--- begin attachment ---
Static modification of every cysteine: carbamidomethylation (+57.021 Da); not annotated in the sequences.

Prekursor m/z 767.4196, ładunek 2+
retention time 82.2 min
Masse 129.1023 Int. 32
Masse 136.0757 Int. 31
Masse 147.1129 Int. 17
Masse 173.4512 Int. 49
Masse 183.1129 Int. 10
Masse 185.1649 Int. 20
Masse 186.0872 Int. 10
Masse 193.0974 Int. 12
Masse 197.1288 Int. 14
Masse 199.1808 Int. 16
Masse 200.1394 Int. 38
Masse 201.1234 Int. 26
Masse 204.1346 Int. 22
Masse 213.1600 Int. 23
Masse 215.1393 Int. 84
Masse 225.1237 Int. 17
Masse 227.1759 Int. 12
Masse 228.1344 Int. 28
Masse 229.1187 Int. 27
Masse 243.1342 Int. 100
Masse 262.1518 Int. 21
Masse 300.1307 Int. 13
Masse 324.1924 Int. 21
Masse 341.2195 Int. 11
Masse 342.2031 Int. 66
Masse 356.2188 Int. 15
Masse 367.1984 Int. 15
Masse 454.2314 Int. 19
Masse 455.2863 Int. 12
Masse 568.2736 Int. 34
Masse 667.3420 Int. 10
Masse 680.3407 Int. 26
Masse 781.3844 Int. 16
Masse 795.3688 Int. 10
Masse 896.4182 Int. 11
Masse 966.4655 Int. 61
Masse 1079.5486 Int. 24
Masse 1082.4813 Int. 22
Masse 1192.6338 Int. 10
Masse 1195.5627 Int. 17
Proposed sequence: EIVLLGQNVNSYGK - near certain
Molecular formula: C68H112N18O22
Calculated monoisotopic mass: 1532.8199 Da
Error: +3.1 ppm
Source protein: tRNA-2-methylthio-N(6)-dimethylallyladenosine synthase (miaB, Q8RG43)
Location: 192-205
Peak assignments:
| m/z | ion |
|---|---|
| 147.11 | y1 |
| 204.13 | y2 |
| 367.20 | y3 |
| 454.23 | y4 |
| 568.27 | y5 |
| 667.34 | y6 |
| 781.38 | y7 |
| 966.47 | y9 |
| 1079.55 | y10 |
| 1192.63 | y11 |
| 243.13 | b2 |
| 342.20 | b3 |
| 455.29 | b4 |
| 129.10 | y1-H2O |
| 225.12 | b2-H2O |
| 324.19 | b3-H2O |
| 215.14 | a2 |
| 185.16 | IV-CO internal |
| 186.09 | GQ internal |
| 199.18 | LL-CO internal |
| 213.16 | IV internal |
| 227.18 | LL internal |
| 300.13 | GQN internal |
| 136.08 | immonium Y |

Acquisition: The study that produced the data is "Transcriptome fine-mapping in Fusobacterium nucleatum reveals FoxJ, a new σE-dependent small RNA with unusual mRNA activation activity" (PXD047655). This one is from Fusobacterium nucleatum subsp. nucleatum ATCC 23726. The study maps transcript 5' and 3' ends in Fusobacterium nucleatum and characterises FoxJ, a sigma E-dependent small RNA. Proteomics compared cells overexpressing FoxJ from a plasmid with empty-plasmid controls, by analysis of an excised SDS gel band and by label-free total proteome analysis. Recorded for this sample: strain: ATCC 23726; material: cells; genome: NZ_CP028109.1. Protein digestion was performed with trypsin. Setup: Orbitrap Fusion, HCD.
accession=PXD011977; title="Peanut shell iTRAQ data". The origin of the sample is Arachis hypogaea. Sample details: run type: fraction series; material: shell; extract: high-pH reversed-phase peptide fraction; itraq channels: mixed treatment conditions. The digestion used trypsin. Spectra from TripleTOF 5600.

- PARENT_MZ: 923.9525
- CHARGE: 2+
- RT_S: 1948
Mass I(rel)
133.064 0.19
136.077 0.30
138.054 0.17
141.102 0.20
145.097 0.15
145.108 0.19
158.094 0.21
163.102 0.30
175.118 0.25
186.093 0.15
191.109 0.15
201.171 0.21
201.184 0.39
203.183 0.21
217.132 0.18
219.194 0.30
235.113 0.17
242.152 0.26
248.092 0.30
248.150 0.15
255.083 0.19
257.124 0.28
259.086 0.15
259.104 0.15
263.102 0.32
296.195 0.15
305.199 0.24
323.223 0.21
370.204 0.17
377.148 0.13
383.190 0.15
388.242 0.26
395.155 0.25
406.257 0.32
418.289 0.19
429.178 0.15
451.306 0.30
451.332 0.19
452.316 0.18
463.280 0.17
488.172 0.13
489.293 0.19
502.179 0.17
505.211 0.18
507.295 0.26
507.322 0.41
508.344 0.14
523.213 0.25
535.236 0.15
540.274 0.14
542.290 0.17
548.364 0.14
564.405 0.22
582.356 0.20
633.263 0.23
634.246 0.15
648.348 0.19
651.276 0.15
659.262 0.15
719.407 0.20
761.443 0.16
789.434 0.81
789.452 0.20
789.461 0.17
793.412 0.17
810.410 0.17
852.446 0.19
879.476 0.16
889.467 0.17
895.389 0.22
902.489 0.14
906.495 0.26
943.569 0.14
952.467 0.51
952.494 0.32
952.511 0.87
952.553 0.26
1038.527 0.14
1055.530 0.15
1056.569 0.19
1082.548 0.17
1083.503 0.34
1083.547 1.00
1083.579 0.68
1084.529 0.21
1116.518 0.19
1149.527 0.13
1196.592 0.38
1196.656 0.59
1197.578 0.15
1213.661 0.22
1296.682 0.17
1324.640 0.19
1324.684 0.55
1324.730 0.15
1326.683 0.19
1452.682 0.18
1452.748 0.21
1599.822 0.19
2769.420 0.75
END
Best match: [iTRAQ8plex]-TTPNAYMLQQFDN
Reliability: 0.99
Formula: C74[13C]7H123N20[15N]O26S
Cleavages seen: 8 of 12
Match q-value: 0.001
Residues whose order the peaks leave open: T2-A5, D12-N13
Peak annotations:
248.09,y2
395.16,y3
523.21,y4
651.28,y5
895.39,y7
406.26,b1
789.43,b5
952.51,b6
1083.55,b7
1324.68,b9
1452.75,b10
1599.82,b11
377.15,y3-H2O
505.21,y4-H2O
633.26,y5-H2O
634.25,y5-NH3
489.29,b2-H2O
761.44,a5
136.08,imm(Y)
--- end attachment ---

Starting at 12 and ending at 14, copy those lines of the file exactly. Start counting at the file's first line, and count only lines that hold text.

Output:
Masse 197.1288 Int. 14
Masse 199.1808 Int. 16
Masse 200.1394 Int. 38